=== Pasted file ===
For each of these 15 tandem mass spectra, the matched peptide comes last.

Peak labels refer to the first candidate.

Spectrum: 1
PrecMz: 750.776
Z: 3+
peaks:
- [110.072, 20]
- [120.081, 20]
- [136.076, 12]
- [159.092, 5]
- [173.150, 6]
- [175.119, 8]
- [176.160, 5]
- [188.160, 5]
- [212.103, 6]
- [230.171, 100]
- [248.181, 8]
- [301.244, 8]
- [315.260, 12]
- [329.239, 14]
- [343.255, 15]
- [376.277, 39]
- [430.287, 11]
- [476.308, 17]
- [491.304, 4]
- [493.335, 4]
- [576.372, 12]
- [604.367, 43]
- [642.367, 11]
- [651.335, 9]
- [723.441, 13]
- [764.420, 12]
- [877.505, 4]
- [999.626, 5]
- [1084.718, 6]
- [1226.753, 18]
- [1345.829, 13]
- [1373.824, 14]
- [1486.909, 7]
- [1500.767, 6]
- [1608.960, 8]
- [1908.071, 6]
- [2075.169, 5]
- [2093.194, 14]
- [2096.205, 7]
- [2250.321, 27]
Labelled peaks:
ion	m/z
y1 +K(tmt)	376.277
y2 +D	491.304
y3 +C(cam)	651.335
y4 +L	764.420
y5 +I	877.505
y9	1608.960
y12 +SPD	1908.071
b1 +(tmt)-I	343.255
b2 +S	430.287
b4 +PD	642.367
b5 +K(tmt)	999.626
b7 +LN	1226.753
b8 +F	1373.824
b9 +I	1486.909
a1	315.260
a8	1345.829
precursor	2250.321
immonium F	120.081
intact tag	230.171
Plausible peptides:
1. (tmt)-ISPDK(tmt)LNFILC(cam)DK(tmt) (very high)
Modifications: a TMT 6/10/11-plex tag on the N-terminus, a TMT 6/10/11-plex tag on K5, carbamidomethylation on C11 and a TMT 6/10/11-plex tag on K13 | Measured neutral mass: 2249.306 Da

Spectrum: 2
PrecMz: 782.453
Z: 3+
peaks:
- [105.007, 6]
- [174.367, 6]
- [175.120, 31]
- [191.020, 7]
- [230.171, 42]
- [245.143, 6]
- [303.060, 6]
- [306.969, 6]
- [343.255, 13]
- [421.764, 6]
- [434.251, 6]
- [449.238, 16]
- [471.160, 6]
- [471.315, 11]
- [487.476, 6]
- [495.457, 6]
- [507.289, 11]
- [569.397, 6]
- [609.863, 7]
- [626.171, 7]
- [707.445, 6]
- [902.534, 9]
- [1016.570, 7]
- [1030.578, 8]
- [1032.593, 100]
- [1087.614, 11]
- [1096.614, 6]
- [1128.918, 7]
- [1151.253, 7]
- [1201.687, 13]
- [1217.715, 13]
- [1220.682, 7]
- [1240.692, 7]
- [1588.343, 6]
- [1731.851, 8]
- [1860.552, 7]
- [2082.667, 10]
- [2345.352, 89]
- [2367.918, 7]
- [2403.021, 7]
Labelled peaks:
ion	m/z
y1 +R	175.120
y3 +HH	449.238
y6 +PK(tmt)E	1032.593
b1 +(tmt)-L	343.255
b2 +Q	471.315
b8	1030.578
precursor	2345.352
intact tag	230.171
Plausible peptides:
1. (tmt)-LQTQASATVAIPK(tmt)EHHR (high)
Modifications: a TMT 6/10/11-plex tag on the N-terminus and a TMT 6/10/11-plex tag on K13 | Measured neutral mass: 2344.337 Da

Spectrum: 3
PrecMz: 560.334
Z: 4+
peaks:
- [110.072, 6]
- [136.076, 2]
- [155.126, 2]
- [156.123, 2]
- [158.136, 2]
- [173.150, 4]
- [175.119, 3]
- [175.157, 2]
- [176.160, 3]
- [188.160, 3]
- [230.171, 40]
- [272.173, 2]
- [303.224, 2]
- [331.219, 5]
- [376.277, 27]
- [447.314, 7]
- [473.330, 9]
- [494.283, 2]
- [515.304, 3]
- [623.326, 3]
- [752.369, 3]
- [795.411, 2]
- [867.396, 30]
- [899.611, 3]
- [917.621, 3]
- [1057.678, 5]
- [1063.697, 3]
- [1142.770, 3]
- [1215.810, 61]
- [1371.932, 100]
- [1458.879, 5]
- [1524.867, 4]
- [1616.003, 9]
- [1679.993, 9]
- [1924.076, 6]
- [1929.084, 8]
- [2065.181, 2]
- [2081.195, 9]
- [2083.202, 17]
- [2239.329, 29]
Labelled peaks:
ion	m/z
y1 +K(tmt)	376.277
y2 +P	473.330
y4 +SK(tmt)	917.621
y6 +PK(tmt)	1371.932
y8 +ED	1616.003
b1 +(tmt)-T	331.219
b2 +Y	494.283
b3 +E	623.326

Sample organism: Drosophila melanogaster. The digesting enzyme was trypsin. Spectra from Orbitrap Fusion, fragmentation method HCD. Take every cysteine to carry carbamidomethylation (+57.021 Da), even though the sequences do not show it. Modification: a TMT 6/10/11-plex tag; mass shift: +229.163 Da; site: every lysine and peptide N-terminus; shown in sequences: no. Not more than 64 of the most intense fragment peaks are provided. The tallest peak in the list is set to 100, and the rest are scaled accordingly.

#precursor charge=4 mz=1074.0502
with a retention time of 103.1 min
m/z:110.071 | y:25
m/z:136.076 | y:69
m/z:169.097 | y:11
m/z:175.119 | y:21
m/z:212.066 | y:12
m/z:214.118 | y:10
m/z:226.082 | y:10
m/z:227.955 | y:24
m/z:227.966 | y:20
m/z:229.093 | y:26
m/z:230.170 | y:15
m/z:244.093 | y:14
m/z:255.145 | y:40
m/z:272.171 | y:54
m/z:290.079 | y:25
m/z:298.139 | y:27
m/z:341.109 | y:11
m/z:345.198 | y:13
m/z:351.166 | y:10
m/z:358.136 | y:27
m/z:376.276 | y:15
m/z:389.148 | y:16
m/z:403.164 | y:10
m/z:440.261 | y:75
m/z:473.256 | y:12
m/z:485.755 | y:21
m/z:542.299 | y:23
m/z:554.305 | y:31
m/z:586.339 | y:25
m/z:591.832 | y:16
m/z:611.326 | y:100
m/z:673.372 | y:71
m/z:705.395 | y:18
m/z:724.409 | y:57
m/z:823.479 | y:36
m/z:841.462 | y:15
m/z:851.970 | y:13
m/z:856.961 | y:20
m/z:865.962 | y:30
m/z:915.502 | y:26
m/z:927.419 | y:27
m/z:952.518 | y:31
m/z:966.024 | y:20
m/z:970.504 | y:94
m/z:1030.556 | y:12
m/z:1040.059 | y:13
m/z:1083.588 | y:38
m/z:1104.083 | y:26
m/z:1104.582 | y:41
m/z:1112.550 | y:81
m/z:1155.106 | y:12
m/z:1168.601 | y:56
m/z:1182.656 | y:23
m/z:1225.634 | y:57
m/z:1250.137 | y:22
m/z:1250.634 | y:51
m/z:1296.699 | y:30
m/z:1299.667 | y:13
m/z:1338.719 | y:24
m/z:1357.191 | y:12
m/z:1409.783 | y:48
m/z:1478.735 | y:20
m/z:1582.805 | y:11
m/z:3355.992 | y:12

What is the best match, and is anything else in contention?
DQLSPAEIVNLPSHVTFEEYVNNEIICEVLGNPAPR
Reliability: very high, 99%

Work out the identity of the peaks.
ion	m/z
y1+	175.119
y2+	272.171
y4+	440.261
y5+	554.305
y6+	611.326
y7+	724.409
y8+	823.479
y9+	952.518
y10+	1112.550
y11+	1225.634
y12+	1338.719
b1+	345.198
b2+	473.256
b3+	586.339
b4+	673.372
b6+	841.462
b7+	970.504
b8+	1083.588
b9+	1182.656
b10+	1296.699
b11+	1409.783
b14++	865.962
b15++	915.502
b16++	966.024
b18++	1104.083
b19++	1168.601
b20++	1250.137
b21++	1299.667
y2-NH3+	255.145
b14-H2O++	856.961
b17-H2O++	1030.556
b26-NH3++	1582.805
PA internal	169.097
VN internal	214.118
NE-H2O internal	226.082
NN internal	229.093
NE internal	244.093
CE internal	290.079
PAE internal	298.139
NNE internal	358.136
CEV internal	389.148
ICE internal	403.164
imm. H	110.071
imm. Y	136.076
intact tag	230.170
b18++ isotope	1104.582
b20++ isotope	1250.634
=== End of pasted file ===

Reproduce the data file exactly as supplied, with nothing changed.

For each of these 15 tandem mass spectra, the matched peptide comes last.

Peak labels refer to the first candidate.

Spectrum: 1
PrecMz: 750.776
Z: 3+
peaks:
- [110.072, 20]
- [120.081, 20]
- [136.076, 12]
- [159.092, 5]
- [173.150, 6]
- [175.119, 8]
- [176.160, 5]
- [188.160, 5]
- [212.103, 6]
- [230.171, 100]
- [248.181, 8]
- [301.244, 8]
- [315.260, 12]
- [329.239, 14]
- [343.255, 15]
- [376.277, 39]
- [430.287, 11]
- [476.308, 17]
- [491.304, 4]
- [493.335, 4]
- [576.372, 12]
- [604.367, 43]
- [642.367, 11]
- [651.335, 9]
- [723.441, 13]
- [764.420, 12]
- [877.505, 4]
- [999.626, 5]
- [1084.718, 6]
- [1226.753, 18]
- [1345.829, 13]
- [1373.824, 14]
- [1486.909, 7]
- [1500.767, 6]
- [1608.960, 8]
- [1908.071, 6]
- [2075.169, 5]
- [2093.194, 14]
- [2096.205, 7]
- [2250.321, 27]
Labelled peaks:
ion	m/z
y1 +K(tmt)	376.277
y2 +D	491.304
y3 +C(cam)	651.335
y4 +L	764.420
y5 +I	877.505
y9	1608.960
y12 +SPD	1908.071
b1 +(tmt)-I	343.255
b2 +S	430.287
b4 +PD	642.367
b5 +K(tmt)	999.626
b7 +LN	1226.753
b8 +F	1373.824
b9 +I	1486.909
a1	315.260
a8	1345.829
precursor	2250.321
immonium F	120.081
intact tag	230.171
Plausible peptides:
1. (tmt)-ISPDK(tmt)LNFILC(cam)DK(tmt) (very high)
Modifications: a TMT 6/10/11-plex tag on the N-terminus, a TMT 6/10/11-plex tag on K5, carbamidomethylation on C11 and a TMT 6/10/11-plex tag on K13 | Measured neutral mass: 2249.306 Da

Spectrum: 2
PrecMz: 782.453
Z: 3+
peaks:
- [105.007, 6]
- [174.367, 6]
- [175.120, 31]
- [191.020, 7]
- [230.171, 42]
- [245.143, 6]
- [303.060, 6]
- [306.969, 6]
- [343.255, 13]
- [421.764, 6]
- [434.251, 6]
- [449.238, 16]
- [471.160, 6]
- [471.315, 11]
- [487.476, 6]
- [495.457, 6]
- [507.289, 11]
- [569.397, 6]
- [609.863, 7]
- [626.171, 7]
- [707.445, 6]
- [902.534, 9]
- [1016.570, 7]
- [1030.578, 8]
- [1032.593, 100]
- [1087.614, 11]
- [1096.614, 6]
- [1128.918, 7]
- [1151.253, 7]
- [1201.687, 13]
- [1217.715, 13]
- [1220.682, 7]
- [1240.692, 7]
- [1588.343, 6]
- [1731.851, 8]
- [1860.552, 7]
- [2082.667, 10]
- [2345.352, 89]
- [2367.918, 7]
- [2403.021, 7]
Labelled peaks:
ion	m/z
y1 +R	175.120
y3 +HH	449.238
y6 +PK(tmt)E	1032.593
b1 +(tmt)-L	343.255
b2 +Q	471.315
b8	1030.578
precursor	2345.352
intact tag	230.171
Plausible peptides:
1. (tmt)-LQTQASATVAIPK(tmt)EHHR (high)
Modifications: a TMT 6/10/11-plex tag on the N-terminus and a TMT 6/10/11-plex tag on K13 | Measured neutral mass: 2344.337 Da

Spectrum: 3
PrecMz: 560.334
Z: 4+
peaks:
- [110.072, 6]
- [136.076, 2]
- [155.126, 2]
- [156.123, 2]
- [158.136, 2]
- [173.150, 4]
- [175.119, 3]
- [175.157, 2]
- [176.160, 3]
- [188.160, 3]
- [230.171, 40]
- [272.173, 2]
- [303.224, 2]
- [331.219, 5]
- [376.277, 27]
- [447.314, 7]
- [473.330, 9]
- [494.283, 2]
- [515.304, 3]
- [623.326, 3]
- [752.369, 3]
- [795.411, 2]
- [867.396, 30]
- [899.611, 3]
- [917.621, 3]
- [1057.678, 5]
- [1063.697, 3]
- [1142.770, 3]
- [1215.810, 61]
- [1371.932, 100]
- [1458.879, 5]
- [1524.867, 4]
- [1616.003, 9]
- [1679.993, 9]
- [1924.076, 6]
- [1929.084, 8]
- [2065.181, 2]
- [2081.195, 9]
- [2083.202, 17]
- [2239.329, 29]
Labelled peaks:
ion	m/z
y1 +K(tmt)	376.277
y2 +P	473.330
y4 +SK(tmt)	917.621
y6 +PK(tmt)	1371.932
y8 +ED	1616.003
b1 +(tmt)-T	331.219
b2 +Y	494.283
b3 +E	623.326

Sample organism: Drosophila melanogaster. The digesting enzyme was trypsin. Spectra from Orbitrap Fusion, fragmentation method HCD. Take every cysteine to carry carbamidomethylation (+57.021 Da), even though the sequences do not show it. Modification: a TMT 6/10/11-plex tag; mass shift: +229.163 Da; site: every lysine and peptide N-terminus; shown in sequences: no. Not more than 64 of the most intense fragment peaks are provided. The tallest peak in the list is set to 100, and the rest are scaled accordingly.

#precursor charge=4 mz=1074.0502
with a retention time of 103.1 min
m/z:110.071 | y:25
m/z:136.076 | y:69
m/z:169.097 | y:11
m/z:175.119 | y:21
m/z:212.066 | y:12
m/z:214.118 | y:10
m/z:226.082 | y:10
m/z:227.955 | y:24
m/z:227.966 | y:20
m/z:229.093 | y:26
m/z:230.170 | y:15
m/z:244.093 | y:14
m/z:255.145 | y:40
m/z:272.171 | y:54
m/z:290.079 | y:25
m/z:298.139 | y:27
m/z:341.109 | y:11
m/z:345.198 | y:13
m/z:351.166 | y:10
m/z:358.136 | y:27
m/z:376.276 | y:15
m/z:389.148 | y:16
m/z:403.164 | y:10
m/z:440.261 | y:75
m/z:473.256 | y:12
m/z:485.755 | y:21
m/z:542.299 | y:23
m/z:554.305 | y:31
m/z:586.339 | y:25
m/z:591.832 | y:16
m/z:611.326 | y:100
m/z:673.372 | y:71
m/z:705.395 | y:18
m/z:724.409 | y:57
m/z:823.479 | y:36
m/z:841.462 | y:15
m/z:851.970 | y:13
m/z:856.961 | y:20
m/z:865.962 | y:30
m/z:915.502 | y:26
m/z:927.419 | y:27
m/z:952.518 | y:31
m/z:966.024 | y:20
m/z:970.504 | y:94
m/z:1030.556 | y:12
m/z:1040.059 | y:13
m/z:1083.588 | y:38
m/z:1104.083 | y:26
m/z:1104.582 | y:41
m/z:1112.550 | y:81
m/z:1155.106 | y:12
m/z:1168.601 | y:56
m/z:1182.656 | y:23
m/z:1225.634 | y:57
m/z:1250.137 | y:22
m/z:1250.634 | y:51
m/z:1296.699 | y:30
m/z:1299.667 | y:13
m/z:1338.719 | y:24
m/z:1357.191 | y:12
m/z:1409.783 | y:48
m/z:1478.735 | y:20
m/z:1582.805 | y:11
m/z:3355.992 | y:12

What is the best match, and is anything else in contention?
DQLSPAEIVNLPSHVTFEEYVNNEIICEVLGNPAPR
Reliability: very high, 99%

Work out the identity of the peaks.
ion	m/z
y1+	175.119
y2+	272.171
y4+	440.261
y5+	554.305
y6+	611.326
y7+	724.409
y8+	823.479
y9+	952.518
y10+	1112.550
y11+	1225.634
y12+	1338.719
b1+	345.198
b2+	473.256
b3+	586.339
b4+	673.372
b6+	841.462
b7+	970.504
b8+	1083.588
b9+	1182.656
b10+	1296.699
b11+	1409.783
b14++	865.962
b15++	915.502
b16++	966.024
b18++	1104.083
b19++	1168.601
b20++	1250.137
b21++	1299.667
y2-NH3+	255.145
b14-H2O++	856.961
b17-H2O++	1030.556
b26-NH3++	1582.805
PA internal	169.097
VN internal	214.118
NE-H2O internal	226.082
NN internal	229.093
NE internal	244.093
CE internal	290.079
PAE internal	298.139
NNE internal	358.136
CEV internal	389.148
ICE internal	403.164
imm. H	110.071
imm. Y	136.076
intact tag	230.170
b18++ isotope	1104.582
b20++ isotope	1250.634